Climate change affects actors across all borders and industries, even in nontraditional senses. However, those in more disadvantaged positions, this time economically, once again find themselves most negatively impacted.

Mackenzie Coleman, president of Northeastern’s Art Collaborative, sees a potential future impact of climate change on the art industry, due primarily to the historically lower socioeconomic standing of the artistic community. Globally, artists earn an annual salary that is only a fraction of the living wage, according to The Guardian. In the UK, for example, artists earn about £10,000 a year, 66 percent of the living wage. In Canada, the average income is just $20,000.  

“Artists are very much stakeholders in the issue, that’s why a lot of the times you see art about climate change,” said Coleman.

Natural disasters related to climate change affect these lower wage-earners most significantly. The costs of evacuation, displacement and reconstruction following a natural disaster can be enormous. The devastating 2007 Hurricane Katrina exposed these income disparities in the American south. One in six of those affected had no car and no means of evacuating the area prior to the storm, and few had home insurance. Many did not have cable TV, and had to rely on car radios for updates throughout the hurricane, according to a report by ABC News.

Coleman said she hopes to partner with DivestNU, an anti-fossil fuels coalition, to create a mural or public art display at Northeastern. “Different groups aligning is a powerful tool in activism, and art is something that transcends language…there’s a tremendous potential with art,” she said.

Faber remains hopeful that the new wave of climate change protests and coalitions will produce tangible results. “We have to build these kinds of coalitions, demonstrate [the] promise of green jobs and begin to attack health problems that workers face in these industries,” he said. “You have to build a united front because in the end we’re all going to be impacted.”

Despite these grassroots efforts, Evans is uncertain as to what the future will hold for those most impacted in North Dakota. “After the presidential election I don’t know what’s going to happen, honestly … The permit that the pipeline company has with the Army Corps expires at the end of the year, so it’s possible that the Obama administration is going to be able to do something. But have anything that’s going to be upheld in the next administration? I don’t know.”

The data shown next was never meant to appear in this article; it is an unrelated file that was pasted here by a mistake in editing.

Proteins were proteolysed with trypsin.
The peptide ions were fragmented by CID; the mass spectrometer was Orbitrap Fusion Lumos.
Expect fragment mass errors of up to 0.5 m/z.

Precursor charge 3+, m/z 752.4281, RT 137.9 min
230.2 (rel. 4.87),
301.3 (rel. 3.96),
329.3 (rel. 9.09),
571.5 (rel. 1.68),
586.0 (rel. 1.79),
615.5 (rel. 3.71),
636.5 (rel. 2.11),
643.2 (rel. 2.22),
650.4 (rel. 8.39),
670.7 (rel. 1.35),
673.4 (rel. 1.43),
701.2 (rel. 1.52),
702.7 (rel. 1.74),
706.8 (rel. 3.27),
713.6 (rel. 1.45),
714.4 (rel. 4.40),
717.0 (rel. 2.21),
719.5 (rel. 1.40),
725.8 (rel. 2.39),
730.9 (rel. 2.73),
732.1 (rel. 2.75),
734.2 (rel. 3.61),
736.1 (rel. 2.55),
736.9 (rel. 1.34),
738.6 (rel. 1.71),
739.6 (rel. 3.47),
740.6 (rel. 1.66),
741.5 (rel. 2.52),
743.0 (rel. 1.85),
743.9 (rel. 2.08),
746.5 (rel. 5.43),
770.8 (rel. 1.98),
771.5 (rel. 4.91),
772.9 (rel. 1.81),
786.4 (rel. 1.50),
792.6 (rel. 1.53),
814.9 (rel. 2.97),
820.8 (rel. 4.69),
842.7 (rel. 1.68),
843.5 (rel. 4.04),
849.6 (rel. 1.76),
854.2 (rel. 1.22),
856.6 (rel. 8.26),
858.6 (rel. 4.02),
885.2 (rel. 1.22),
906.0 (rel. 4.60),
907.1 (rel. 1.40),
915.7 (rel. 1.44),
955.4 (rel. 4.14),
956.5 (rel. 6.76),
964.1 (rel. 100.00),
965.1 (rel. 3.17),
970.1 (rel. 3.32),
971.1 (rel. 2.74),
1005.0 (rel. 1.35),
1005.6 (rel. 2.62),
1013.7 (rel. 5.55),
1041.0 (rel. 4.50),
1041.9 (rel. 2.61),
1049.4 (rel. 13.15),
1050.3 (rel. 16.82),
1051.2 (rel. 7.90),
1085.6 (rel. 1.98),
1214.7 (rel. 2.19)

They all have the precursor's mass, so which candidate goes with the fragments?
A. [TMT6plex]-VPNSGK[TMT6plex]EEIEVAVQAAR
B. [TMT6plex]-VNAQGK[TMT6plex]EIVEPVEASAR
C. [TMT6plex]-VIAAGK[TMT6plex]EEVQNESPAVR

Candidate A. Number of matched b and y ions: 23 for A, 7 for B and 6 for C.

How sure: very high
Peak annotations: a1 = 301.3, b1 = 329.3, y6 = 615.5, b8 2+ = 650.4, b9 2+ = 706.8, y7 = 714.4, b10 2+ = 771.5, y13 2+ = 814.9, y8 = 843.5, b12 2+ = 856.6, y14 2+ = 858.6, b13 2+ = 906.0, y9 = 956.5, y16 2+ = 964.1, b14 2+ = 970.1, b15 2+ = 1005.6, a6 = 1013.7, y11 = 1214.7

Students call for sanctuary campuses

Since President-Elect Donald Trump’s unexpected victory last month, the U.S. has seen mass protests, many of them originating on university and college campuses. More than 100 universities had staged walkouts on Nov. 16 in response to the outcome of the presidential election, according to the New York Post.

Among the calls for change heard from students is the creation of “sanctuary campuses.” According to The Atlantic, the term is derived from “sanctuary city,” and is essentially university commitment to support its immigrant students and deny immigration officials access to raid the campus or obtain names of undocumented students.

On Nov. 17, hundreds of students from Northeastern University gathered on Centennial Common to protest Donald Trump’s election and called on university administrators to establish a sanctuary campus. The protest was organized by Students Against Institutional Discrimination (SAID), according to The Huntington News. SAID published an open letter to university president Joseph Aoun and Northeastern officials, asking them to denounce acts of bigotry from students and commit to a sanctuary campus.

Aoun has not committed to the sanctuary campus title, but in an email to students on Nov. 14, he reiterated the school’s ideals of inclusion and tolerance. “Please know that Northeastern will always be a haven for inclusion and free expression. We will always defend human dignity. We will never countenance bigotry or intolerance in any form,” Aoun wrote.